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Pediatr Infect Dis J. 2012 Nov;31(11):e208-12. doi: 10.1097/INF.0b013e31826323a4.

Practice patterns of infectious disease physicians for management of meningococcal disease.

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  • 1Epidemic Intelligence Service, Scientific, Education, and Professional Development Office, Centers for Disease Control and Prevention, Atlanta, GA, USA.

Abstract

BACKGROUND:

Although empiric treatment regimens for acute bacterial meningitis are well established, there are many uncertainties regarding management of meningococcal disease. A survey was conducted among infectious disease specialists to assess meningococcal disease practice patterns and availability of antimicrobial susceptibility testing for Neisseria menigitidis.

METHODS:

An online survey was distributed to 1342 pediatric and adult infectious disease specialists to assess common practices and opinions regarding the diagnosis, treatment and prevention of meningococcal disease. Specialists were also asked about the availability of antimicrobial susceptibility testing for Neisseria meningitidis at their clinical microbiology laboratory.

RESULTS:

Six hundred fifty members responded to the survey (48%). Pediatric infectious disease specialists were more likely than adult specialists to use penicillin as definitive therapy for meningococcal disease (56% versus 46%; P = 0.038). Most pediatric specialists who would narrow therapy report that they would only switch to penicillin upon confirmation of penicillin susceptibility (55%), although 44% would narrow therapy based on a N. meningitidis species confirmation alone. More than one third of respondents reported that susceptibility testing for N. meningitidis is not routinely performed. There was also wide variation in complement deficiency screening criteria and meningococcal disease chemoprophylaxis practices among respondents.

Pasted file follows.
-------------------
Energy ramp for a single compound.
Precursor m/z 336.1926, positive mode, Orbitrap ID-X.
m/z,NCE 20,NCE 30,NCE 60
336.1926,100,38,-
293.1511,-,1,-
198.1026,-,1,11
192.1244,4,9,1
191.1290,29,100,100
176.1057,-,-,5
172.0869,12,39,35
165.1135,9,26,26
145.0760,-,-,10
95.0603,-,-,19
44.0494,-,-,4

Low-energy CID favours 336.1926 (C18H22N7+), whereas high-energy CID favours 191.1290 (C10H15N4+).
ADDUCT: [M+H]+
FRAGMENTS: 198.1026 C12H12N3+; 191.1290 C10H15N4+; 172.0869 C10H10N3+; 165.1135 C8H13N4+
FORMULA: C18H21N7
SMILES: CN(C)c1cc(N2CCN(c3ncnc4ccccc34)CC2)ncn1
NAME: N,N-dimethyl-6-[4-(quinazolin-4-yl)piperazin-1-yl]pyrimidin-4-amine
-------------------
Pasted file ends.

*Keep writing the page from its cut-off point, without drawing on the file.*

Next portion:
CONCLUSIONS:

Infectious disease specialists vary significantly in their practices regarding several aspects of meningococcal disease diagnosis, treatment and prevention. Antimicrobial susceptibility testing for N. meningitidis is not routinely performed in many practices. Consideration of these variations would be useful when developing treatment and prevention recommendations.

PMID:
22705919
[PubMed - indexed for MEDLINE]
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